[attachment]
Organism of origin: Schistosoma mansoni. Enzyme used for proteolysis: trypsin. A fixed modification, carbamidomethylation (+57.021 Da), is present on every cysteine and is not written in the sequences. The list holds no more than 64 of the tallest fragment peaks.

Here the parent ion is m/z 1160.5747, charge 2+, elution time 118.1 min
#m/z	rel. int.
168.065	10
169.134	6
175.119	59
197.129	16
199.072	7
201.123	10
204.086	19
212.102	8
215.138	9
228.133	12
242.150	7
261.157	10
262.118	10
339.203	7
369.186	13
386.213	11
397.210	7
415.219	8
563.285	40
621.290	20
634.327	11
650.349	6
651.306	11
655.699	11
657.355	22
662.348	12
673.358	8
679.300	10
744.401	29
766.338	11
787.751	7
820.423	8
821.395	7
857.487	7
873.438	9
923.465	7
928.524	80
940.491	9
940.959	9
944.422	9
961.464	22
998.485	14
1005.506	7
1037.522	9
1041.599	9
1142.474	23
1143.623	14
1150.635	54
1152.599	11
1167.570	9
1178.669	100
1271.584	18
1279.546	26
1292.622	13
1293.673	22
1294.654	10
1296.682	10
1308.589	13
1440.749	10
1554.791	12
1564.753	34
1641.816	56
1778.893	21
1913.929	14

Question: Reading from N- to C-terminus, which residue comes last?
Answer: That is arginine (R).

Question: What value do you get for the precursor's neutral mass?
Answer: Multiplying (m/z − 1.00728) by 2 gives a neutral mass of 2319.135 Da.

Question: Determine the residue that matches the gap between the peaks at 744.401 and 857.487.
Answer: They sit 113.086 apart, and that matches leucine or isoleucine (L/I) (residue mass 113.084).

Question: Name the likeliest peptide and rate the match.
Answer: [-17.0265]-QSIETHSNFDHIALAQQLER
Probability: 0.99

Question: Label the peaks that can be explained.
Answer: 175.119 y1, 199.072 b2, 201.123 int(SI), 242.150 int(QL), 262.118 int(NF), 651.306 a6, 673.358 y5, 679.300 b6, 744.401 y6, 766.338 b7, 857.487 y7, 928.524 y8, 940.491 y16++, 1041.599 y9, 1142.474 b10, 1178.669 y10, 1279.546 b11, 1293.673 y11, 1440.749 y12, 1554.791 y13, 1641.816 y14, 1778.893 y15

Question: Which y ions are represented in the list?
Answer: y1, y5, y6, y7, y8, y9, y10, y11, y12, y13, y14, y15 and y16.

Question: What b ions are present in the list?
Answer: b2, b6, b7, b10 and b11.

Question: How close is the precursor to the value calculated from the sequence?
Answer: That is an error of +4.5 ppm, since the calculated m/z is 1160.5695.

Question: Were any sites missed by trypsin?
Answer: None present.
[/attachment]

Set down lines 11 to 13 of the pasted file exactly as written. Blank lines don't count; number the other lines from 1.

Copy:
212.102	8
215.138	9
228.133	12